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Consumer inflation rises at high pig prices



Pigs in their pen on a farm on the outskirts of Chengdu, China's southwestern Sichuan Province, August 2, 2005.

Peter Parks | AFP | Getty Images

China's producer prices fell most for more than three years in October, as the manufacturing sector weakened by declining demand and a blow from the Chinese-American customs war, which strengthened the case for Beijing to keep the stimulus coming. [19659002] The Producer Price Index (PPI), seen as a key indicator of corporate profitability, fell 1

.6% in October from a year earlier, marking the steepest decline since July 2016, data from the National Bureau of Statistics (NBS) shows on Saturday. Analysts had tipped a 1.5% contraction for PPI.

By contrast, China's consumer prices rose at their fastest pace in almost eight years, driven mostly by an increase in pork prices as African swine fever ravaged the country's pig herds.

Some analysts say that the CPI increase may be a concern for politicians who are looking to introduce measures to increase demand.

However, core inflation – which excludes food and energy prices – remains modest.

Factory deflation is consistent with other indicators showing shrinking production activity in October, with the Official Procurement Management Index (PMI) indicating a six-month contraction.

While Washington and Beijing are working to complete the first phase of a phased trade agreement, many analysts are wary of the potential back and forth following the sudden collapse of previous talks in May. Chinese manufacturers, meanwhile, are expected to face continued pressure from existing tariffs.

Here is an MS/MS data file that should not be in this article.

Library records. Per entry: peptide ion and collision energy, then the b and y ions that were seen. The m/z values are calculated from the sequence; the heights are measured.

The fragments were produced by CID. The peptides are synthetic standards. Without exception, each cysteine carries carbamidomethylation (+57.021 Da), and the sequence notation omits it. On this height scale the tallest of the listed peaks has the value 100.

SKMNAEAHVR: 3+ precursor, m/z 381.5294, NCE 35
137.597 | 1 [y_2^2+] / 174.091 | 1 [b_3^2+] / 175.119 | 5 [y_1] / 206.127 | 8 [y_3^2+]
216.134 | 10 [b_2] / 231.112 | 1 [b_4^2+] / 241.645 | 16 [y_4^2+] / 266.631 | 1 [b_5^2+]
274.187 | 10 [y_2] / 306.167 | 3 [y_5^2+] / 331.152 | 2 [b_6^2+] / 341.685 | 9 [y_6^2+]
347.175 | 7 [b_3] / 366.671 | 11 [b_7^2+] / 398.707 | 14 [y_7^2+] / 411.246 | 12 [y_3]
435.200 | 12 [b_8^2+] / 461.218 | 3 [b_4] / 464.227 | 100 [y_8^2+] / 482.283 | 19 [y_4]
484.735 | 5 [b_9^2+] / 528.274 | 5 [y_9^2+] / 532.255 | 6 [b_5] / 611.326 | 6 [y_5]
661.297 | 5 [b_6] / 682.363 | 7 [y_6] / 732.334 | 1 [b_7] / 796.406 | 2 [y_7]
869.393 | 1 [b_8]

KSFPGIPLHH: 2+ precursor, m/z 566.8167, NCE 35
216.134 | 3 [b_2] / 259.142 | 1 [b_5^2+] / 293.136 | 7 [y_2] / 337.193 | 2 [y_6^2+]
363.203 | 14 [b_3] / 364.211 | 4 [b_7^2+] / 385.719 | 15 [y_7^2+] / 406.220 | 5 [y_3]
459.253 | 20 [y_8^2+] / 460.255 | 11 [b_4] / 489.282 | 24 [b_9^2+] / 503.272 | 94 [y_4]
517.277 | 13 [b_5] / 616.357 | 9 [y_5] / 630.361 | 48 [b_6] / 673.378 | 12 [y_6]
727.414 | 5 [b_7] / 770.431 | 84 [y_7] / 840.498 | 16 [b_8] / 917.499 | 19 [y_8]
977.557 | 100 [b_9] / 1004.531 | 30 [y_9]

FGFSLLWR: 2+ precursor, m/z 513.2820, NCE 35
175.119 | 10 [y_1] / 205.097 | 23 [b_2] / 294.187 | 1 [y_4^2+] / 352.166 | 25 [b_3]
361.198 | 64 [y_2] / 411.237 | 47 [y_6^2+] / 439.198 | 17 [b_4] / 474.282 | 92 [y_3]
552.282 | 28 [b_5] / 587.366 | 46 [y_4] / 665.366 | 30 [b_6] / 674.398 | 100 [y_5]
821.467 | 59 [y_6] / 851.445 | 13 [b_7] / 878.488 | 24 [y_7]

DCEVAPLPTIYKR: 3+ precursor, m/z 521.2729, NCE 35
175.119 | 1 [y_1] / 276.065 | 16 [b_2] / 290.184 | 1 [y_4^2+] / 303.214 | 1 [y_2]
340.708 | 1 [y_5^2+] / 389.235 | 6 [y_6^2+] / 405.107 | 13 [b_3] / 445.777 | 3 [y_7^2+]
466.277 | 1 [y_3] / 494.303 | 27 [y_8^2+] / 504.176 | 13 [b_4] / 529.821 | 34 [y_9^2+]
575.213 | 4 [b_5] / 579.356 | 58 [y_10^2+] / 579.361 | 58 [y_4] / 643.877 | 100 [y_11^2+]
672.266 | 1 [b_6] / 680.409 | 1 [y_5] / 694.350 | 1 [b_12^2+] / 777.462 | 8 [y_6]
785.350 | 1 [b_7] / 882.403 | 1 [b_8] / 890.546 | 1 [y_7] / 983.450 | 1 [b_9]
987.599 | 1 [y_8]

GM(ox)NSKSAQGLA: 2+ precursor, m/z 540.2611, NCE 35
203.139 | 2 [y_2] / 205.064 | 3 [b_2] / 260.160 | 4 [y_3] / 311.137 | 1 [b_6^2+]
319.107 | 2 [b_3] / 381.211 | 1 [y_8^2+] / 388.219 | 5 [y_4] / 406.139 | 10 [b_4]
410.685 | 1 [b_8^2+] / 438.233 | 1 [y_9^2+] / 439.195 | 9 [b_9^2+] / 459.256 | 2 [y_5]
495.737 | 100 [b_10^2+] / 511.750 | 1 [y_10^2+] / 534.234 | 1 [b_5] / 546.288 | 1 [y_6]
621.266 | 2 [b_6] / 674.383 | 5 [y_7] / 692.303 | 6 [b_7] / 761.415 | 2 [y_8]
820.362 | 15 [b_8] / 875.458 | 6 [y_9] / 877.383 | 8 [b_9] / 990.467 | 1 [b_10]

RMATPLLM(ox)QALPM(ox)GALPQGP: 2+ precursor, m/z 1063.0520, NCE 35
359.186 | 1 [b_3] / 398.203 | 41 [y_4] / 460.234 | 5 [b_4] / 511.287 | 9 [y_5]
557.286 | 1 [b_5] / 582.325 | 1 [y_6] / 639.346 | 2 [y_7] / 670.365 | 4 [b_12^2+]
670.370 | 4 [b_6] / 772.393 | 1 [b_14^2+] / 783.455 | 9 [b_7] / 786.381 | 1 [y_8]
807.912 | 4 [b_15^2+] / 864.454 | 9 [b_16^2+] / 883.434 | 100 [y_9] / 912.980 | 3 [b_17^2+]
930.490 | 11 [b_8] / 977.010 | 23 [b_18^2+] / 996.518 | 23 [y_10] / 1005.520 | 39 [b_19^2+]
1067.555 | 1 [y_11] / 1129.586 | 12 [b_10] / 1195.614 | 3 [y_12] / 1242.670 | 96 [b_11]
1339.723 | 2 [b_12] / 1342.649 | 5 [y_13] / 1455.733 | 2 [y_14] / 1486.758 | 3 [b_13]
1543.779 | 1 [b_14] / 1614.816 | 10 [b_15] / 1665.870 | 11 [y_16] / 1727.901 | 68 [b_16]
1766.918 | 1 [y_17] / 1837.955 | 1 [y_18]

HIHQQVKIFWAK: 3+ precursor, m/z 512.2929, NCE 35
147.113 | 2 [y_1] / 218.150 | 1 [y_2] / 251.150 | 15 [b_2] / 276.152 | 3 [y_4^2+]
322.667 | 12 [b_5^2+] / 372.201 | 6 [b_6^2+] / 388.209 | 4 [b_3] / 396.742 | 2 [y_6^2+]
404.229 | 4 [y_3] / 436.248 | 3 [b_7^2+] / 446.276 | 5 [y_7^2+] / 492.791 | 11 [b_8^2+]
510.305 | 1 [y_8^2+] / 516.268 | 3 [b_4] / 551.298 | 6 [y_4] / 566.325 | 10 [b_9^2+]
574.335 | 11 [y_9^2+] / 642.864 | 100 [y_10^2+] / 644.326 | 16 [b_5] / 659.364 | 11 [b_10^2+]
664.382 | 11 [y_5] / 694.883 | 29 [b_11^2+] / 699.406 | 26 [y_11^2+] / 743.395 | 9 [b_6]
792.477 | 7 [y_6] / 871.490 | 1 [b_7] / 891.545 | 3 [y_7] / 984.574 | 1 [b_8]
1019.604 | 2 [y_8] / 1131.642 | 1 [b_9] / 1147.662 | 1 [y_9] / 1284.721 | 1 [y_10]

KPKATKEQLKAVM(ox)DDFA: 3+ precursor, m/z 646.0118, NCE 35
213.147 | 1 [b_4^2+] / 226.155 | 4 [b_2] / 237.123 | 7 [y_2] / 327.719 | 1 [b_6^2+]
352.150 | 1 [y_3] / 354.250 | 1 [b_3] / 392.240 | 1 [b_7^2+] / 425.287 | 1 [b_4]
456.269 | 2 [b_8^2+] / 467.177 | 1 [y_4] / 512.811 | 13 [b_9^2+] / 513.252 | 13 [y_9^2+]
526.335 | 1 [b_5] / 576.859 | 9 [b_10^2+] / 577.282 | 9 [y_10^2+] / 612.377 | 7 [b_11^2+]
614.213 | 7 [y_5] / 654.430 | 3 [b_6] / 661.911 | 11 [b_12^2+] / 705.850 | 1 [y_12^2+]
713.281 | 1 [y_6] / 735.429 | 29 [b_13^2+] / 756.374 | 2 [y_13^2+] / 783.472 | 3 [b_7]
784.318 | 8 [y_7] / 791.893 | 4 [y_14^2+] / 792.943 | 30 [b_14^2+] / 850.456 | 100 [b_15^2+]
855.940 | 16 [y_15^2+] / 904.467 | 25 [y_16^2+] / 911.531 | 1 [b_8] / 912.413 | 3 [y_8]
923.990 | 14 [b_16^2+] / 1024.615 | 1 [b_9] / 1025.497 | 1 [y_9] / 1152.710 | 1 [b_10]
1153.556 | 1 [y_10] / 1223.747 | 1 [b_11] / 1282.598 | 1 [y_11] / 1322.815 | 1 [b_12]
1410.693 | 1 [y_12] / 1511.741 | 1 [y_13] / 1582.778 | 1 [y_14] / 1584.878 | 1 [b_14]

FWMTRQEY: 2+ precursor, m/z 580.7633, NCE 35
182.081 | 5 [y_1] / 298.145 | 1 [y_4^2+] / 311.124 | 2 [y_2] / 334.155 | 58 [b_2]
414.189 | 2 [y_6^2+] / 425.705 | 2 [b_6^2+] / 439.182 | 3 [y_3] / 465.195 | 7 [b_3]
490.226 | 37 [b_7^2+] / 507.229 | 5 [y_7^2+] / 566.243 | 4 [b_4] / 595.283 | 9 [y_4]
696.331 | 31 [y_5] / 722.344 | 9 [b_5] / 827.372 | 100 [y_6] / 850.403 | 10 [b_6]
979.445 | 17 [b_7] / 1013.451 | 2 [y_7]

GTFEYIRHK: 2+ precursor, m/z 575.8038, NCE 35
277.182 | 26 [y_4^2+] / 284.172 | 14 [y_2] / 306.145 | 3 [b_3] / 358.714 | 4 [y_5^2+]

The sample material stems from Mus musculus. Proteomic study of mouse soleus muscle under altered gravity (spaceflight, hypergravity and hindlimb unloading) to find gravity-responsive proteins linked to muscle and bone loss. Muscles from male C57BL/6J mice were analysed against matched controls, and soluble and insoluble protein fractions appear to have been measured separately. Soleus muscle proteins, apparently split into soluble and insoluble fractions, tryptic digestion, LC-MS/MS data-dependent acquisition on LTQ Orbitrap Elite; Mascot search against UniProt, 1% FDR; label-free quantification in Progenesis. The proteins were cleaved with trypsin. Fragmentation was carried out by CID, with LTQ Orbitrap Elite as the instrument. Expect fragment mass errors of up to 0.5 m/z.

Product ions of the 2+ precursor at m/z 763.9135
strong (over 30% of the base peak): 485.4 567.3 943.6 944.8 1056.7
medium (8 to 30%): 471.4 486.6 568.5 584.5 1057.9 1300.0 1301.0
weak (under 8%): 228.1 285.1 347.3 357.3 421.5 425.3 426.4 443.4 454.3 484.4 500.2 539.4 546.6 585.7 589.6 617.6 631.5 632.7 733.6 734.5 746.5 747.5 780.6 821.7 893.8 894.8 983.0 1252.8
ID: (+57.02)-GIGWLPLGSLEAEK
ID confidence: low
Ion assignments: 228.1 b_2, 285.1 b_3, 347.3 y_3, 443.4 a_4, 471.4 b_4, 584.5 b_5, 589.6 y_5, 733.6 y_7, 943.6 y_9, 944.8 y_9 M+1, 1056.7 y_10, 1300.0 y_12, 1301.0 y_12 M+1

Several US tariffs on China are set to take effect December 15, although officials from both China and the United States said this week that they have agreed to return the tariffs on each other's goods if a "phase one" trade agreement becomes finished.

On Friday, however, President Donald Trump said he has not agreed to the withdrawals that China has sought.

The more than year-long trade war has cost China $ 35 billion as the United States has cut Chinese imports, which has raised prices for American consumers, according to a US study published Tuesday.

China, for the first time since 2016, cut interest rates on the one-year loan to medium-term loans. However, the Chinese authorities have been relatively restrained in providing incentives, and the cut was only 5 basis points.

However, rising consumer inflation raises the headaches of policy makers who are capping calendar to meet Beijing's annual growth target as the world's second-largest economy slows to the lower end of a 6% -6.5% range for 2019.

October Consumer Price Index (CPI) rose 3.8% from a year earlier, most since January 2012, beating analysts' expectations to 3.3%.

The rise was largely driven by a steep rise in pork prices and other meat after African swine fever killed a large part of China's pigs. Pork prices more than doubled year-on-year in October, according to the statistics agency.

"Although we expect the People's Bank of China (PBOC) to maintain its policy easing, we believe there is an increased risk of a wage price spiral amid rising pork prices and the emissions effects of other food prices," analysts at Nomura wrote in a note November 1.

"Thus, the PBOC could potentially be more reluctant to provide high-profile political incentives in the coming quarters to avoid fuel inflation expectations," the analysts said.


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